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September 12, 1959


Author Affiliations

U. S. Army

Chief, Department of Atomic Casualties Studies, Walter Reed Army Institute of Research, Walter Reed Army Medical Center, Washington, D. C.

JAMA. 1959;171(2):195-197. doi:10.1001/jama.1959.73010200018014e

What is first aid? In theory, it tries to save life and limb and minimize discomfort and deformity. In practice it far too often has meant covering the injury and hastily disposing of the injured person to a medical facility. One must realistically appraise the foreseeable conditions which may prevail in a mass-casualty situation incident to nuclear weapons warfare. Such appraisal reveals certain features. First aid will be given for the most part by relatively inexperienced people immediately adjacent to the place where the injury took place. It will be given with materials available at that time and place. This premise must be kept clearly in mind if we are to achieve the greatest yield from this type of care.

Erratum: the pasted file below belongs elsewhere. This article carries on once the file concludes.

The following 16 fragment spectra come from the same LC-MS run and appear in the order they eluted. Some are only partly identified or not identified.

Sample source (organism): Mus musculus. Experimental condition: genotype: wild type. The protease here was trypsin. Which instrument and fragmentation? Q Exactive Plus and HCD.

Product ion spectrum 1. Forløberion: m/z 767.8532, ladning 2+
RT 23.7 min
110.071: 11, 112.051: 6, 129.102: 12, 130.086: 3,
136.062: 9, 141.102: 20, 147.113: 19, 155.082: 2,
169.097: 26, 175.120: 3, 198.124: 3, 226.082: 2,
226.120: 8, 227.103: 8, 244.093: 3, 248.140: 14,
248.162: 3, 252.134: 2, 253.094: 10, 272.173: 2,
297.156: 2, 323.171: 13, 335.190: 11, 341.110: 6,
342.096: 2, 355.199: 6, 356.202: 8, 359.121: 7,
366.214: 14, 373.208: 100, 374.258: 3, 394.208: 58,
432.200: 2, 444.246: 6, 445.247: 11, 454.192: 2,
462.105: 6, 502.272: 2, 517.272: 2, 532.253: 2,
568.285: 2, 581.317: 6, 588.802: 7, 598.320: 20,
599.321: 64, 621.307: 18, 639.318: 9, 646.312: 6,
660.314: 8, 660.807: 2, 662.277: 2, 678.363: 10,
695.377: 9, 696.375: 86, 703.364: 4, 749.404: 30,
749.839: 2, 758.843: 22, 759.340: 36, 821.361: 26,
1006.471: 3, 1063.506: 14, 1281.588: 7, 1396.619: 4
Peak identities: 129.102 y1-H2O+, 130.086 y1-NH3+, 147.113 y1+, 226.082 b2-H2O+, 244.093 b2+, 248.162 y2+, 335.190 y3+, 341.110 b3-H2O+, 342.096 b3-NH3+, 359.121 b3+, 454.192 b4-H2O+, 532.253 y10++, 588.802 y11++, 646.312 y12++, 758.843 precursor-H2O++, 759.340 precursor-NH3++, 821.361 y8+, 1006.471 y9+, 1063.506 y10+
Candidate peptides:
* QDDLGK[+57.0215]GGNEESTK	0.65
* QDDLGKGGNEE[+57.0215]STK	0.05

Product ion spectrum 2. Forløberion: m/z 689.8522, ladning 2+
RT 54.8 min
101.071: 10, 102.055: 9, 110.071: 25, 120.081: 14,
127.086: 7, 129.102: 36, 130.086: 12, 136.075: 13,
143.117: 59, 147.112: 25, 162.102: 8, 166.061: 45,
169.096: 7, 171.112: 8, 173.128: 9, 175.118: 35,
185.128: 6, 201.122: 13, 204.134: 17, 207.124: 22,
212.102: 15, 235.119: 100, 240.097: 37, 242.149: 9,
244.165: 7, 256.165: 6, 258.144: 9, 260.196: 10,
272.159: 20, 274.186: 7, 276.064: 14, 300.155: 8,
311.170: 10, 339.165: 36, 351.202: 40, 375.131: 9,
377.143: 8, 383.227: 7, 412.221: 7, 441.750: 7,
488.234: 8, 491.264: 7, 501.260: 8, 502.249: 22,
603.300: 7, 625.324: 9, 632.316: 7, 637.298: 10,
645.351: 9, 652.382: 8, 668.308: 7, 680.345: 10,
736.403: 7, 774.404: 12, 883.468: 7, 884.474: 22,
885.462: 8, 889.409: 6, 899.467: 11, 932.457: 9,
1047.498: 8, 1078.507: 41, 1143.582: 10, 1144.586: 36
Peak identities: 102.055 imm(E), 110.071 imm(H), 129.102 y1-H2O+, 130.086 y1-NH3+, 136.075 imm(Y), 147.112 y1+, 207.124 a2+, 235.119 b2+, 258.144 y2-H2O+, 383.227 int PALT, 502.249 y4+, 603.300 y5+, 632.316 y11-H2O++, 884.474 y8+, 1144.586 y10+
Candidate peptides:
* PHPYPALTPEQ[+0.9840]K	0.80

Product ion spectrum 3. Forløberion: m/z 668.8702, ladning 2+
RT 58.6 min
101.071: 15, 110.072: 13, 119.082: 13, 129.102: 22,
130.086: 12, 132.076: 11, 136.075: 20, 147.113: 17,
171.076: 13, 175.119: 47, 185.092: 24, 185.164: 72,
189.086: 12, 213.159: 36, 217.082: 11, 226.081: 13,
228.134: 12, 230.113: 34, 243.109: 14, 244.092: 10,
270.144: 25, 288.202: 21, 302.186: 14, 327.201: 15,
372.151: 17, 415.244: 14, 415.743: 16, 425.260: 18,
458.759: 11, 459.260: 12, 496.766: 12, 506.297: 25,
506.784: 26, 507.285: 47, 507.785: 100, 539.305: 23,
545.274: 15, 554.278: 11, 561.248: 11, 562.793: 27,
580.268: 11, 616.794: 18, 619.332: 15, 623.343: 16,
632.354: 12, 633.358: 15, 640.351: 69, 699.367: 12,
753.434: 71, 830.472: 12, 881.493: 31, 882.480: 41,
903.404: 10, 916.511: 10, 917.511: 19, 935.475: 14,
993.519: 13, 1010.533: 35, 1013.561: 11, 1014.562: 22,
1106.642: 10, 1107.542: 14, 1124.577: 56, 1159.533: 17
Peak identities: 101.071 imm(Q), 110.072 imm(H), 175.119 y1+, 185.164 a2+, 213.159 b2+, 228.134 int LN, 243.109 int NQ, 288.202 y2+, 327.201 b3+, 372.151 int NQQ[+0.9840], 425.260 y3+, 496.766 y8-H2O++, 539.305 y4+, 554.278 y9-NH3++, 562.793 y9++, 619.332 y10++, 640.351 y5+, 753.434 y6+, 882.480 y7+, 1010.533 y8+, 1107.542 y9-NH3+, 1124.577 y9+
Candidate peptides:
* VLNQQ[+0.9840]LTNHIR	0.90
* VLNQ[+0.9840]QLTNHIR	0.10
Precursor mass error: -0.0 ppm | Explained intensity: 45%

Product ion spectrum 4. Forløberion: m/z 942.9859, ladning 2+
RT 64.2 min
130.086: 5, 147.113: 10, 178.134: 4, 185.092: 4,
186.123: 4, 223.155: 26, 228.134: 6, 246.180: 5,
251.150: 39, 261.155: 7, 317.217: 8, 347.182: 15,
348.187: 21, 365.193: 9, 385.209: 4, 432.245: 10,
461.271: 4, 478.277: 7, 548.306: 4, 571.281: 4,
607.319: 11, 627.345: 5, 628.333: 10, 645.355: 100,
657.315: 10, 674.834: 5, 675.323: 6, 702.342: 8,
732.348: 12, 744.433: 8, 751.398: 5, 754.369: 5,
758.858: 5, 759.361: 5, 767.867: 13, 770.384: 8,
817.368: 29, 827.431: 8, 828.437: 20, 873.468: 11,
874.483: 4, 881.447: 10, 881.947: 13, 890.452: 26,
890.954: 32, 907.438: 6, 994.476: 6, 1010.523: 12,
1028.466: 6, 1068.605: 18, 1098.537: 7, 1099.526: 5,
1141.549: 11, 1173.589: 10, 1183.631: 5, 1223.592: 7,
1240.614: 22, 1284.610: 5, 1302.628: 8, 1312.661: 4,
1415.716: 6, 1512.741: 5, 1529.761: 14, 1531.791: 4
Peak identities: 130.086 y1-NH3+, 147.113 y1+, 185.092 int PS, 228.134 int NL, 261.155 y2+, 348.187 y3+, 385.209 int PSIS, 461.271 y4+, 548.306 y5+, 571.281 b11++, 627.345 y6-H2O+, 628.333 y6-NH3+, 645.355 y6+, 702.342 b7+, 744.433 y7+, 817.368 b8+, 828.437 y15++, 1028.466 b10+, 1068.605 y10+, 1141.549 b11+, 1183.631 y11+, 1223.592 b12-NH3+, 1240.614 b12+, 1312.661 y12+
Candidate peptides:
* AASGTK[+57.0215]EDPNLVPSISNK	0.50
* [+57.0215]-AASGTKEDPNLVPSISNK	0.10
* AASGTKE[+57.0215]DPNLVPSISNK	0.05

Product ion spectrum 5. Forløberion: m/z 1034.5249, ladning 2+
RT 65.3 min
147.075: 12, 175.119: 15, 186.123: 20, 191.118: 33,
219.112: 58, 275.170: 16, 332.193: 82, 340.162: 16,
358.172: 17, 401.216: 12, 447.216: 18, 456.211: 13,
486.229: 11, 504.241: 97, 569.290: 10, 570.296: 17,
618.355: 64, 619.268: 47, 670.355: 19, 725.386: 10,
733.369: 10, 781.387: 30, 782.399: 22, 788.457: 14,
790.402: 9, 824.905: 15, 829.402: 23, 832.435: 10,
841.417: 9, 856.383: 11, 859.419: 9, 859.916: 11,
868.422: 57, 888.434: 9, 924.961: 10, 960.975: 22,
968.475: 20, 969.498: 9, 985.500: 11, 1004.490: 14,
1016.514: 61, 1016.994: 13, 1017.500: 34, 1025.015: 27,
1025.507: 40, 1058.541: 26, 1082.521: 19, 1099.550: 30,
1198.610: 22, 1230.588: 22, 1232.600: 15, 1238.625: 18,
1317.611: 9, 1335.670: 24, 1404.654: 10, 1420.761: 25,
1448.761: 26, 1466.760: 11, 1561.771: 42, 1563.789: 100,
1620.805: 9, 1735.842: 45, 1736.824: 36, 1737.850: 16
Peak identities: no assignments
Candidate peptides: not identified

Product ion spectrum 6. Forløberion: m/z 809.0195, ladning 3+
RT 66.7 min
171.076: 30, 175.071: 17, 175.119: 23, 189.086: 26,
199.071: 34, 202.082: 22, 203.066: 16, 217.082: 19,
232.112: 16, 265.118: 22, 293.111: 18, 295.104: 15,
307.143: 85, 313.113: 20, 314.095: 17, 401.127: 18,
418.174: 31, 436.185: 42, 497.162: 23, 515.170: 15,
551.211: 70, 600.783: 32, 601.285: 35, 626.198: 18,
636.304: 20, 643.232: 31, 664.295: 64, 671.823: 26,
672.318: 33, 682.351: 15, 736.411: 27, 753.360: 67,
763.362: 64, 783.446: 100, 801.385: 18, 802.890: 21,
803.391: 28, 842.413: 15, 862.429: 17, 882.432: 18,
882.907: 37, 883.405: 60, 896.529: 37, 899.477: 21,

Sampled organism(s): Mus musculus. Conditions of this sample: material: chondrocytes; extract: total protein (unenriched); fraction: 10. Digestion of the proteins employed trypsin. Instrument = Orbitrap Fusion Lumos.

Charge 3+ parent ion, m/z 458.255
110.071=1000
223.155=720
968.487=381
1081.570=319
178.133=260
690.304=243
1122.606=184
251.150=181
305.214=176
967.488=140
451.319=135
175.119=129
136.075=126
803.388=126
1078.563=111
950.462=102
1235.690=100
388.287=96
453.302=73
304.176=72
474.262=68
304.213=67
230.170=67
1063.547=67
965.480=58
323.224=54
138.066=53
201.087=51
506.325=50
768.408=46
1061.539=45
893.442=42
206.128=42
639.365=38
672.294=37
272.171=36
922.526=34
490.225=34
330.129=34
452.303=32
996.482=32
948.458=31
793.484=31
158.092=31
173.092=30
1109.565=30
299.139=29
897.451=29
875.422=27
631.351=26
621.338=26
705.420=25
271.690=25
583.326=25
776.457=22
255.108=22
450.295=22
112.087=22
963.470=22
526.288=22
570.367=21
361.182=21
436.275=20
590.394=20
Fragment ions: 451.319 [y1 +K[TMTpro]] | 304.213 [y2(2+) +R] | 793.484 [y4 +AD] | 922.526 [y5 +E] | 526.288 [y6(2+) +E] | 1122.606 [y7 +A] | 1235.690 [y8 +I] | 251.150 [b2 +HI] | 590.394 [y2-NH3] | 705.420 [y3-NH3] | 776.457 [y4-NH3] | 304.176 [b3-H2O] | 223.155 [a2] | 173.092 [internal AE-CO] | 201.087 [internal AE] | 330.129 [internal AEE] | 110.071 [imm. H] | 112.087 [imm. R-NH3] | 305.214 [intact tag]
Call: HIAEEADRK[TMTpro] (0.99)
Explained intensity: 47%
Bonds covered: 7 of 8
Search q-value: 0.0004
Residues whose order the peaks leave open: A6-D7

One must also face the disturbing probability of disrupted communications, the like of which we have not experienced in the past. This implies that early care must be provided locally